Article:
West Bengal – Arts of Golden Fibre

West Bengal is the land of the Ganga, and since the early 1800’s, Bengal has been the largest producer of  jute worldwide. As a result, Bengal boasts of a repertoire of jute crafts.

An elegant range of home decor, furnishings and garments, hanging lamps, baskets, flower vases, purses, table mats and footwear made out of woven jute fibre are gaining popularity. It is also used for making baskets, mats and beautiful toys. Fabrics of jute are decorated with tie and dye, embroidery and block printing. The trend of eco-friendly substitutes is picking up and jute happens to be one of the more most versatile one. It is in high demand and it has been profitable for the farmers too. Items made from jute are gaining popularity because it is the cheapest known natural fibre and are 100% eco-friendly.

Similarly, Batik is another ancient art that has been practiced for 2,000 years in southeast Asia. Alternatively spelled “batek”, this traditional art method for batik printing involved the use of wooden blocks, which made the craft a form of block printing.

In terms of embroidery, Bengal does not lag either. Kantha is a type of embroidery craft gaining popularity due to their aesthetic value and handmade characteristics. Kantha stitching is commonly known as ‘nakshi kantha’. Women in Bengal typically use old saris and cloth and layer them with kantha stitching to make a light blanket, throw, or bedspread, especially for children. Kantha is very popular with tourists visiting the Bengal region of the Indian subcontinent. Here handloom sarees with elaborate zari border on 100% cotton is made by traditional weaving methods by Bengal weavers. Zari art is also known as Neem Zari is very popular for the sake of border of the sarees.

Baluchari (resham): The simplest balucharis have resham threads in a single colour to weave the entire pattern. Swarnachari (baluchari in gold)  are the most gorgeous balucharis, woven with gold or silver coloured threads(often with meenakari work in another colour) that illuminate the patterns to a much larger extent.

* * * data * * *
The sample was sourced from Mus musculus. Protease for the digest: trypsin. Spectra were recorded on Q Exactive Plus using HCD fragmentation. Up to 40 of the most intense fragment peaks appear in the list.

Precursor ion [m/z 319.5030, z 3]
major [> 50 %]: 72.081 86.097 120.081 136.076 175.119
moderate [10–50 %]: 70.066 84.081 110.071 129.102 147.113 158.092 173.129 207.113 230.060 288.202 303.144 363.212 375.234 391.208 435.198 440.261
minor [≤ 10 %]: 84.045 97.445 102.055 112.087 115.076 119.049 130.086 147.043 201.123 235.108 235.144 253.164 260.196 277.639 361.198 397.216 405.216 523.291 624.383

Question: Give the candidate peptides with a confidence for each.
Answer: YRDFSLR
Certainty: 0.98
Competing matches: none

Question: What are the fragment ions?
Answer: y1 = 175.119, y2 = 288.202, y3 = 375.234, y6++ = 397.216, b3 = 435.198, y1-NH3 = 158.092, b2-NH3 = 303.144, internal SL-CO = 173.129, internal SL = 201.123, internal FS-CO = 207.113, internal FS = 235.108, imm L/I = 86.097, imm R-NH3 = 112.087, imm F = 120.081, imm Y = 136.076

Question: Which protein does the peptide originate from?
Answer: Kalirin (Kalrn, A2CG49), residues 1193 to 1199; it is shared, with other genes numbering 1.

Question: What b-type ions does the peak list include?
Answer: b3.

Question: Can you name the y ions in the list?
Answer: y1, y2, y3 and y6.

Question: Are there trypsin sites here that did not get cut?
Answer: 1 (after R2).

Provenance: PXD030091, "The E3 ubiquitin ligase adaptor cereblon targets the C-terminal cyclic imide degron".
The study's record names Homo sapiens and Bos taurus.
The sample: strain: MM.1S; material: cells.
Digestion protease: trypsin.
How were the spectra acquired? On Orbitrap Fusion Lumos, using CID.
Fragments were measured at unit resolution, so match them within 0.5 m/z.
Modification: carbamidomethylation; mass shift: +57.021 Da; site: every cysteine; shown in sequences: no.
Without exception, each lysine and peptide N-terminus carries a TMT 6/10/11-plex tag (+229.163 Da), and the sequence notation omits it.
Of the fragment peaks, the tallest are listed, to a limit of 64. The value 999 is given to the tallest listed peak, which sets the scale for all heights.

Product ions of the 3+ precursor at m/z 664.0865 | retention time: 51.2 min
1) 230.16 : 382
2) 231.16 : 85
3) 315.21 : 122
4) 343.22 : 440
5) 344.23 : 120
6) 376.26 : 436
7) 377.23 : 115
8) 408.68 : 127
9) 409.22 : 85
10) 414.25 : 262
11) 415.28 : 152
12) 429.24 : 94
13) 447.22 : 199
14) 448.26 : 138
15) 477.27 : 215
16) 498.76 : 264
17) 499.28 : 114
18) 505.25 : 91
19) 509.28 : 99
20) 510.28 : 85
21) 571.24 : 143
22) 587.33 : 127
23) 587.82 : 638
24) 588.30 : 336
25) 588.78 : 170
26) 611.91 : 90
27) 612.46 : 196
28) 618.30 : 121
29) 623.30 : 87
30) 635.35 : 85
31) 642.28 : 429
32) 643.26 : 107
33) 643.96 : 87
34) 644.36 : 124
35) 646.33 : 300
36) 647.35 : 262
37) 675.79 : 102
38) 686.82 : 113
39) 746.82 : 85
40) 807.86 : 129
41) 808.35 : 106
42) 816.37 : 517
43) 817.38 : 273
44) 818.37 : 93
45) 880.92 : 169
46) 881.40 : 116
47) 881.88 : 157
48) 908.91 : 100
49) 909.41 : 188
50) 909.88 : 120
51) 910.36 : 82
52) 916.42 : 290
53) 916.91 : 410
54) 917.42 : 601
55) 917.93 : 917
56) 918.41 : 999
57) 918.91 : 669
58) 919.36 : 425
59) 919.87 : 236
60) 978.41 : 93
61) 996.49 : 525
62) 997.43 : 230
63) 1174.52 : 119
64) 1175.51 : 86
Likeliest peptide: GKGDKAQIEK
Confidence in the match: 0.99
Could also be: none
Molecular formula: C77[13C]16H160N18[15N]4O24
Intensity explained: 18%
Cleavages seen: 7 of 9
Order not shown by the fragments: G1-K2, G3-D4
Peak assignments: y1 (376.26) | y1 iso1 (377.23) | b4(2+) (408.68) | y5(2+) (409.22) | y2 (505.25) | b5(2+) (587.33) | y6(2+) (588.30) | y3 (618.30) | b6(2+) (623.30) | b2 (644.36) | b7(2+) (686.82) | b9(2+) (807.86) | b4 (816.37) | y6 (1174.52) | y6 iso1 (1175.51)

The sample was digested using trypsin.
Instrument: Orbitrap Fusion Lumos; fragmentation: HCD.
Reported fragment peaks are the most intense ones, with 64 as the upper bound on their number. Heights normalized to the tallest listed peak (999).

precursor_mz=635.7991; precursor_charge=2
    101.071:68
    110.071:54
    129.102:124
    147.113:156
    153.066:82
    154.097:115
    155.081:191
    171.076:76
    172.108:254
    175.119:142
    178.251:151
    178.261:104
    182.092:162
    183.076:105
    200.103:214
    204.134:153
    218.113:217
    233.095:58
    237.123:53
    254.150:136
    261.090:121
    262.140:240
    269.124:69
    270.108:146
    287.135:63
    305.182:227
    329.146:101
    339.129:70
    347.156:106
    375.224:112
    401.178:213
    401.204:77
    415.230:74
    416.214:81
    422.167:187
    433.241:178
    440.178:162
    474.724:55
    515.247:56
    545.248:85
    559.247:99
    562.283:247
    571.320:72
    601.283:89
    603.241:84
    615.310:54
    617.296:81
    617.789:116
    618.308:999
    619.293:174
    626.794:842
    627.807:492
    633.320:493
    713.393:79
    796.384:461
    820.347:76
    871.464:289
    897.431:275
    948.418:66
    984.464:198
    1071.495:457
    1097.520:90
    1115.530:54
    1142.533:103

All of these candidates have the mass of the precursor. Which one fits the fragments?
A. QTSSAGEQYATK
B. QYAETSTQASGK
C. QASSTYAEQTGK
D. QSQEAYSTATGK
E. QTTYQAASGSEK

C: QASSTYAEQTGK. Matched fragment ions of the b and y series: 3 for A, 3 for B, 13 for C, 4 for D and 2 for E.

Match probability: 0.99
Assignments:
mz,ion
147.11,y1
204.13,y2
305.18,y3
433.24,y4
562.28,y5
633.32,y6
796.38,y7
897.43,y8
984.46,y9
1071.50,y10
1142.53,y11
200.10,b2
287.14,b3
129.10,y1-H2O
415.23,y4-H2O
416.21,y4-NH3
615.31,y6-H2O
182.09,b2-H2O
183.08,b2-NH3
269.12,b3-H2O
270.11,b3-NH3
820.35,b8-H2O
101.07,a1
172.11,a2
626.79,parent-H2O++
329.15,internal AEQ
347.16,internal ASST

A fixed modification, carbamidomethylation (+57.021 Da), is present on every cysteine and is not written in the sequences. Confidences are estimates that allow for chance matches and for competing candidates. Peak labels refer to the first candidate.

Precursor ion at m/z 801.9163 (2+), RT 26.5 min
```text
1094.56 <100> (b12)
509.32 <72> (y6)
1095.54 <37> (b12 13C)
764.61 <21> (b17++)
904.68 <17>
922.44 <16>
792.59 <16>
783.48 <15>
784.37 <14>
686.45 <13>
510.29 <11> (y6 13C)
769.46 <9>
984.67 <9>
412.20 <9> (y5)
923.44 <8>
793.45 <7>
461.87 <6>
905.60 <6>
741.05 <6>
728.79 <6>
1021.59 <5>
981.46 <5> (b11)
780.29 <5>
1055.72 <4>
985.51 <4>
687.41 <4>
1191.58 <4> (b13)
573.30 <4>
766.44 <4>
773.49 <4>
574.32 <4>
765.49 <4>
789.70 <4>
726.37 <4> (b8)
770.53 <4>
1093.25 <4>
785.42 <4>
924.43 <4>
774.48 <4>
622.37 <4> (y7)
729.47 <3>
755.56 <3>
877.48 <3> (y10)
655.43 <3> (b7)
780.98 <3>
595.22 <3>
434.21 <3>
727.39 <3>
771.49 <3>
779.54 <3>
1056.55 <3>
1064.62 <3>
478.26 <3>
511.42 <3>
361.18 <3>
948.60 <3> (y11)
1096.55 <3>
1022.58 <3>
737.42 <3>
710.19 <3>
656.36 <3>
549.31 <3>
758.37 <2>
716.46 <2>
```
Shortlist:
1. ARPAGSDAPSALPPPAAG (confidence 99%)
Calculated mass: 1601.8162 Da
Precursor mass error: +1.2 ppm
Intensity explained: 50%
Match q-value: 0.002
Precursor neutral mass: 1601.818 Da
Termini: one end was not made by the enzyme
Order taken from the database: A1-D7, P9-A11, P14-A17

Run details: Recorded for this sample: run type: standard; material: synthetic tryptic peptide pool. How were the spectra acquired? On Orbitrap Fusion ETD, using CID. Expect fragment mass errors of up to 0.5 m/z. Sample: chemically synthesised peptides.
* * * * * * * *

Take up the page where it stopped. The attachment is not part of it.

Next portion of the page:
• Sold By: Indikaari

    Adab Se

  • Sold By: Indikaari

    Trip on calls

  • Sold By: Indikaari


  • Sold By: Indikaari



Stories form an integral part of our culture. Patachitra is a unique folk tradition of visual storytelling accompanied by songs performed by the Patuas. Stories are painted on long scrolls by the painters known as chitrakars (family surname) who gradually unfurl them while narrating. It has been nationally and internationally acclaimed as a very interesting style of painting. To some, Patachitra is the precursor of modern day animation.

Here in Bengal, you will also find the ancient craft of Dhokra(cire perdue, or lost wax) metal casting craft exists among related groups of families in Bikna Village (Bankura) and nearby Dariapur, in West Bengal, Dhokra artisans create string of folk motifs like horses,cows,elephants,owls and peacocks etc. One of the oldest Dhokra artifacts is the dancing girl of Mahenjodaro.

Sholapith craft is one of the primordial handicrafts of the state. Sholapith craft of West Bengal recognized as one of the best example of elegance, exquisite beauty and finest craftsmanship. Sholapith items form an integral part of the major religious rituals in West Bengal. The people engaged as sholapith craftsmen are known as Malakar

The word ‘terracotta’ has been derived from the Latin phrase “terra cocta”, which means ‘baked earth’. Terracotta can be simple defined as clay based earthenware. The finest patterns of terracotta sheets can be found in Murshidabad, Birbhaum, Jessore, Hooghly and Digha towns of West Bengal.

Cooch Bihar produces a special kind of cane which is known as Mutra cane. Mutra cane is the basic or the raw material for preparing shitalpati.

 The Population Of Trees And Forests Is Ever Receding. This Increasing Need For Wood Has Been Beautifully Supplemented By Cane And Bamboo. These Eco-Friendly Products Are Light In Weight And Have Their Own Style And Elegance. 

RAG Doll is a kind of  craft which is root from a Japanese influence, but has lately gained immense popularity in Bengal. Made with small cloth, cotton & wool, these are used by children and for decorative purposes.

There are many more arts and crafts like Alpana Flower paintings,Chikankari,masks,Bankura Horses and Kalighat Patta etc. which one should check out while trying a Bengali look.